U.S. embassy and consulate officials met regularly with the MOJ’s Office of Religious Affairs, as well as with regional governments’ offices for religious affairs and with religious leaders who participated in the governmental Pluralism and Coexistence Foundation (the Foundation). Topics discussed included anti-Semitic, anti-Muslim, and anticlerical sentiment, the failure of some regional governments to comply with legal requirements to treat religious groups equally, concerns about societal discrimination against religious minorities, access to religious education and cemeteries for religious groups, and pensions for clergy. In January the embassy hosted religious leaders for a discussion on religious freedom and equality in the country. In June the Ambassador hosted an iftar focused on strengthening government engagement with, and inclusion of, the Muslim community. In May the Consulate General in Barcelona organized an iftar where Muslim leaders and public officials discussed ways of promoting religious freedom and tolerance.
The constitution defines the country as a secular state. It provides for freedom of conscience, religious belief, conviction, expression, and worship and prohibits discrimination based on religious grounds. The Presidency of Religious Affairs (Diyanet), a state institution, governs and coordinates religious matters related to Islam; its mandate is to promote and enable the practice of Sunni Islam. The government continued to limit the rights of non-Muslim minorities, especially those not recognized under the government’s interpretation of the 1923 Lausanne Treaty, which includes only Armenian Apostolic Orthodox Christians, Jews, and Greek Orthodox Christians. The government continued to treat Alevi Islam as a heterodox Muslim “sect” and not to recognize Alevi houses of worship (cemevis), despite a Supreme Court of Appeals ruling in November that cemevis are places of worship. The government did not recognize the right to conscientious objection to military service. Religious minorities reported bureaucratic and administrative impediments to religious freedom remained, including the prevention of governing board elections for religious foundations, which manage many activities of religious communities. The government continued to restrict efforts of minority religious groups to train their clergy, the Greek Orthodox Halki Seminary remained closed, and the Diyanet announced plans to construct an Islamic educational center on the same island as the shuttered seminary. Religious minorities reported experiencing difficulties resolving land and property disputes, operating or opening houses of worship, and obtaining exemptions from mandatory religion classes in schools. The legal challenges of churches whose lands the government previously expropriated continued; some members of the churches said they still did not have access to many of their properties. The government provided security support for religious minority communities, returned some previously expropriated properties, including 56 to the Syriac community, and paid for the renovation and restoration of some registered religious properties. Following the July 2016 coup attempt, the government arrested more than 80,000 individuals with alleged ties to Muslim cleric and political figure Fethullah Gulen – whom the government blamed for the attempted putsch – including U.S. citizen and Pastor Andrew Brunson. In October a court in Izmir convicted Brunson of supporting a terrorist group but suspended his sentence, allowing him to depart the country.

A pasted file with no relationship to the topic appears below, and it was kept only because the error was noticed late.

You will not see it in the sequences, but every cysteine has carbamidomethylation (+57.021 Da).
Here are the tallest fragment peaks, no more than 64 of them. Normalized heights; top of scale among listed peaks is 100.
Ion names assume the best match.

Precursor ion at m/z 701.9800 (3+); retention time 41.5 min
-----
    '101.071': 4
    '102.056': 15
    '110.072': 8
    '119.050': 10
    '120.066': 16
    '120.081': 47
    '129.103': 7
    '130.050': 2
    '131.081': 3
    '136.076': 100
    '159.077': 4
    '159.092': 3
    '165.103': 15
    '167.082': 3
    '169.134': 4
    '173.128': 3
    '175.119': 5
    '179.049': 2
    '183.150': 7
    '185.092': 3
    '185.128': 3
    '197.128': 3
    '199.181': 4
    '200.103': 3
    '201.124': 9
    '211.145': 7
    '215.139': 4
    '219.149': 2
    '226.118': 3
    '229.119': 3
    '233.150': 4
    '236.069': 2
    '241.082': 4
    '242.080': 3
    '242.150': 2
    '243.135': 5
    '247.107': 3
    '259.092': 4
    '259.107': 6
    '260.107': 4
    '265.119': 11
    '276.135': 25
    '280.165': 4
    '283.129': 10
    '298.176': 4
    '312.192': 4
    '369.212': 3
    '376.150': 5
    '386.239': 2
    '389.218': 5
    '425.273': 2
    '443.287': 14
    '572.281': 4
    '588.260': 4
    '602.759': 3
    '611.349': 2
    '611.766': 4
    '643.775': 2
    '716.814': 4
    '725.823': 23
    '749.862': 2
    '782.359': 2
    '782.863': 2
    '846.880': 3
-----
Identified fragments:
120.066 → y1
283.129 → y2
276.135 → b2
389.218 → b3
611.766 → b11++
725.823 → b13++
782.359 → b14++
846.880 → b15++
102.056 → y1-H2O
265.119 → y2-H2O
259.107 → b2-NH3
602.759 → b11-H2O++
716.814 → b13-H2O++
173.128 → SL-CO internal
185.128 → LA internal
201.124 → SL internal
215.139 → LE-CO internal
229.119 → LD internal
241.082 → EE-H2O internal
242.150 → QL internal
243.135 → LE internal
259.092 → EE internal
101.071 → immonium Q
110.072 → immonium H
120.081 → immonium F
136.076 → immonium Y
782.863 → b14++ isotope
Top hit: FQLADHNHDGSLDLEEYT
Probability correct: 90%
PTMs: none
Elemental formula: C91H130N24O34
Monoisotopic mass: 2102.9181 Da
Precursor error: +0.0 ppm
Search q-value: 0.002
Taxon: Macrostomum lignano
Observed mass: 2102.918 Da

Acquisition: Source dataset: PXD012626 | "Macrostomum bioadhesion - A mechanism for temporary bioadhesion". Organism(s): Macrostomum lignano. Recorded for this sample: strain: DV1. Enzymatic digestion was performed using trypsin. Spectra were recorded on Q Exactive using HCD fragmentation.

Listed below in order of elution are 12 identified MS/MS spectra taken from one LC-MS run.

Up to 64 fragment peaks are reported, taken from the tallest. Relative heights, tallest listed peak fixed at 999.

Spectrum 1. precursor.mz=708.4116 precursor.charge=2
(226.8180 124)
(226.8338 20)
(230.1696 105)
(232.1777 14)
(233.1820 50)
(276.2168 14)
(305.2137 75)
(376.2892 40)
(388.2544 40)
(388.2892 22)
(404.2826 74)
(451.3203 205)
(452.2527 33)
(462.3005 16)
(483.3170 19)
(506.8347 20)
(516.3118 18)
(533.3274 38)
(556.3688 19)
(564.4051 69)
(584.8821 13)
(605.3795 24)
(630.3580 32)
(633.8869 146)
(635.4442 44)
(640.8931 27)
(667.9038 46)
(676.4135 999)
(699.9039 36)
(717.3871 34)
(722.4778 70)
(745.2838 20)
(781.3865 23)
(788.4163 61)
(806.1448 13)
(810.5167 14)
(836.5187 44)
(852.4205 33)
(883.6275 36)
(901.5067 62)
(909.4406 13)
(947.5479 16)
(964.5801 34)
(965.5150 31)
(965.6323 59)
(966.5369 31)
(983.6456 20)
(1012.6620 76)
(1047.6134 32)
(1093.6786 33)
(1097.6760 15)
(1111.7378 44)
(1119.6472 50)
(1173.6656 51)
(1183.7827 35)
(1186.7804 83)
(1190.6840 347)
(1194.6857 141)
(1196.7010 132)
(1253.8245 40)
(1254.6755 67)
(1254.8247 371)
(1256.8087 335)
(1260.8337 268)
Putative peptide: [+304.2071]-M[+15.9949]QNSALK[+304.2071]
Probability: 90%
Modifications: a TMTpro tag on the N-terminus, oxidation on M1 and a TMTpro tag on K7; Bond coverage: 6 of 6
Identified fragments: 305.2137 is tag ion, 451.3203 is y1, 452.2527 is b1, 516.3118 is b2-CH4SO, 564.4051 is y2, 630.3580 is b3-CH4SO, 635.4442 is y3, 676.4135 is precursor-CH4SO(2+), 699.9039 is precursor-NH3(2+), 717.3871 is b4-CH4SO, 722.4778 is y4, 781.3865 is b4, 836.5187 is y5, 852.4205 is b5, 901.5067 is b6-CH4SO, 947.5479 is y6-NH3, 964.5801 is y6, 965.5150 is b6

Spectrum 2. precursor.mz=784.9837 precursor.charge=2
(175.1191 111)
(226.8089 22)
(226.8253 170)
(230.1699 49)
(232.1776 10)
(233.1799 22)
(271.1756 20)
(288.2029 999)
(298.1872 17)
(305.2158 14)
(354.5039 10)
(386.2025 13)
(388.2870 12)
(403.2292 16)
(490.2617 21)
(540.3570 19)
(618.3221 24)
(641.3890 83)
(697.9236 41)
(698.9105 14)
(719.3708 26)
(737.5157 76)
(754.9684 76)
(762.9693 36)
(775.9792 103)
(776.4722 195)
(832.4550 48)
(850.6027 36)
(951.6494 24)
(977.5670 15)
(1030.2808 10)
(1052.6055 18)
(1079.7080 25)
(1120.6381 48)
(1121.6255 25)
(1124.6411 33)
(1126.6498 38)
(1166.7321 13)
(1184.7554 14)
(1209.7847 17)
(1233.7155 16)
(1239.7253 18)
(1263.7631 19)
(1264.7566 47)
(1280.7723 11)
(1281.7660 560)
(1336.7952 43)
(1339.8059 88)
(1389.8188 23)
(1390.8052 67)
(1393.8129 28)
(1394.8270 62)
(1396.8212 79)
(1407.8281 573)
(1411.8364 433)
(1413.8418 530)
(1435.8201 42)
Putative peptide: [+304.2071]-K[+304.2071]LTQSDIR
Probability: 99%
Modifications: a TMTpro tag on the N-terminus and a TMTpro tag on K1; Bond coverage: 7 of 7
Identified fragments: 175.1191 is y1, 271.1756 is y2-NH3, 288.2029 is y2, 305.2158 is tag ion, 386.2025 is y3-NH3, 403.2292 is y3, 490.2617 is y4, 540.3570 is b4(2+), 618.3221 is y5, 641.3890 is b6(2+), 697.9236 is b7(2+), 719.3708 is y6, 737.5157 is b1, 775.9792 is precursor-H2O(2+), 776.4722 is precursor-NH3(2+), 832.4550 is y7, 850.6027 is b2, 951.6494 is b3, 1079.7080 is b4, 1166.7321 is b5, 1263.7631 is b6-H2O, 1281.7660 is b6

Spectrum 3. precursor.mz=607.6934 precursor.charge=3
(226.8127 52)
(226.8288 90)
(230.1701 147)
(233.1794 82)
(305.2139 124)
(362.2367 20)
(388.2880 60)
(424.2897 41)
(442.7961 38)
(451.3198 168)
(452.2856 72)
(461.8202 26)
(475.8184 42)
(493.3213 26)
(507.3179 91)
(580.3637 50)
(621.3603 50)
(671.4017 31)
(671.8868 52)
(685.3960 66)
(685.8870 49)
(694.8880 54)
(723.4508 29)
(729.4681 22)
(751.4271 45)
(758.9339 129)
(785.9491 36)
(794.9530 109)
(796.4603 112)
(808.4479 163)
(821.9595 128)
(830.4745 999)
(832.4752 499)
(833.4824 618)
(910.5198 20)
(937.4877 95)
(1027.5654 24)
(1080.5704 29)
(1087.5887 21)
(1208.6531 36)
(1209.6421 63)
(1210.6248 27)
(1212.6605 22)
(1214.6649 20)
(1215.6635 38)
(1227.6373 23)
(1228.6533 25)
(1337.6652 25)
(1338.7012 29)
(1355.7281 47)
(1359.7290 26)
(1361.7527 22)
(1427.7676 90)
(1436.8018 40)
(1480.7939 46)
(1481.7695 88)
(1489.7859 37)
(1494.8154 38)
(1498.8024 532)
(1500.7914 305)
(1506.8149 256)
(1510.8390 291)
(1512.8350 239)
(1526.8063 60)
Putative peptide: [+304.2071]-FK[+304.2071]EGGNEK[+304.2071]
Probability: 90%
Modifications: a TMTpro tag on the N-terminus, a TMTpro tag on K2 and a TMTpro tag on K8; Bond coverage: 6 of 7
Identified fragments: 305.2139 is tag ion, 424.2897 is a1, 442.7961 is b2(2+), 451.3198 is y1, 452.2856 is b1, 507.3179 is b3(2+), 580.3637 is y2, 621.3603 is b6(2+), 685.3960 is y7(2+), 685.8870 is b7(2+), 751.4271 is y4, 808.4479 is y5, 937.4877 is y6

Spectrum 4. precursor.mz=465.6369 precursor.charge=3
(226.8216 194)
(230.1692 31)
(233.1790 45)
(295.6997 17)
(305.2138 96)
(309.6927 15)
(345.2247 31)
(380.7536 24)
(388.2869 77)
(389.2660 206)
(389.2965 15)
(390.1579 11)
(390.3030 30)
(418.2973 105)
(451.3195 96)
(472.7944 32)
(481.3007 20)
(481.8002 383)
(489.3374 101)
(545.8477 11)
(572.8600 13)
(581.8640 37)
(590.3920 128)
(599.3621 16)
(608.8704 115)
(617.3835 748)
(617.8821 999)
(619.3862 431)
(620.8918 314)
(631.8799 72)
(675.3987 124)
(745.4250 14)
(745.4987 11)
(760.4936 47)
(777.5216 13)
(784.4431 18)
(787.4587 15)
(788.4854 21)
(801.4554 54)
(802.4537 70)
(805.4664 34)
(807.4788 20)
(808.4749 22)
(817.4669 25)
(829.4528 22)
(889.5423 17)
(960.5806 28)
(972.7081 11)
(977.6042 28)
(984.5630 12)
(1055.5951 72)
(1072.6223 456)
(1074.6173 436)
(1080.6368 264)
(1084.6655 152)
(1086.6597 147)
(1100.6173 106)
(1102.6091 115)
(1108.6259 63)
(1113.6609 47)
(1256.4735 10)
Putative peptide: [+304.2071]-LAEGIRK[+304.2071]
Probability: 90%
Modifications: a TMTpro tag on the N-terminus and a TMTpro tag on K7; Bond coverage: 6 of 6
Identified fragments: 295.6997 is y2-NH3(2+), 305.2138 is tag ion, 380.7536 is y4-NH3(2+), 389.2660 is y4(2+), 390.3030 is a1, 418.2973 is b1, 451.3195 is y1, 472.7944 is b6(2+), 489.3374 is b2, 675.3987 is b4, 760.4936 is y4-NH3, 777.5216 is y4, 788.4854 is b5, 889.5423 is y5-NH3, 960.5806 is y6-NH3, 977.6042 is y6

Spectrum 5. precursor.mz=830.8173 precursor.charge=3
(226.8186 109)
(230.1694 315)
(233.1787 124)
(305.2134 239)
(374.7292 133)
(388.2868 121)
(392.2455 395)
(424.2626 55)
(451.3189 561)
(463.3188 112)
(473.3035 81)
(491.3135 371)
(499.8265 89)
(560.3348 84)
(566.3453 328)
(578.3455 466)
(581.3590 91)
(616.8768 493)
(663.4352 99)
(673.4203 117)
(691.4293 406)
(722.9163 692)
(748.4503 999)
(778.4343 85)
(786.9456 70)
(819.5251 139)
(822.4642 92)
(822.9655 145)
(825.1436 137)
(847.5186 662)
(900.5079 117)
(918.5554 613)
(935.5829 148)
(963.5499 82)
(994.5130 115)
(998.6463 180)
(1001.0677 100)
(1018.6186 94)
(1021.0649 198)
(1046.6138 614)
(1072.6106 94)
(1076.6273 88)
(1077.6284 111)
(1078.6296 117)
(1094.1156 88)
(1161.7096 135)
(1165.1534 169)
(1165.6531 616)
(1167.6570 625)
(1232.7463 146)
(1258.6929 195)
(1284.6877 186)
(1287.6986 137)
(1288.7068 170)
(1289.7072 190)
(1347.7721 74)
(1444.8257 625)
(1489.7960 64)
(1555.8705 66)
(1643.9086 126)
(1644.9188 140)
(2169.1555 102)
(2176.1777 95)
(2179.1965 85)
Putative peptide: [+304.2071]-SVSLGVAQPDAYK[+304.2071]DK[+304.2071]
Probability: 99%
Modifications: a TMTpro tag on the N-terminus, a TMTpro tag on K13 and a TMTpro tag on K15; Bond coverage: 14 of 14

Alevis expressed concern about continued anonymous threats of violence and the arrest of members of an Alevi association on charges of supporting a terrorist organization. ISIS and other actors continued to threaten Jews, Protestants, and Muslim groups in the country. Anti-Semitic discourse continued, as some progovernment news commentators published stories and political cartoons seeking to associate the 2016 attempted coup plotters and the economic difficulties of the country with the Jewish community. Anti-Semitic rhetoric, especially on social media, peaked during periods of heightened tension in the Palestinian-Israeli conflict, according to social media analysis.
The Charge d’Affaires, visiting senior U.S. officials, and other embassy and consulate officials continued to engage with government officials and emphasize the importance of respect for religious diversity and equal treatment under the law. Embassy and consulate representatives and visiting U.S. government officials urged the government to lift restrictions on religious groups, make progress on property restitution, and address specific cases of religious discrimination. Embassy and consulate officials also met with a wide range of religious community leaders, including those of the Greek Orthodox, Jewish, Armenian Apostolic Orthodox Christian, Protestant, Alevi, and Syriac Orthodox communities, to underscore the importance of religious freedom and interfaith tolerance and to condemn discrimination against members of any religious group.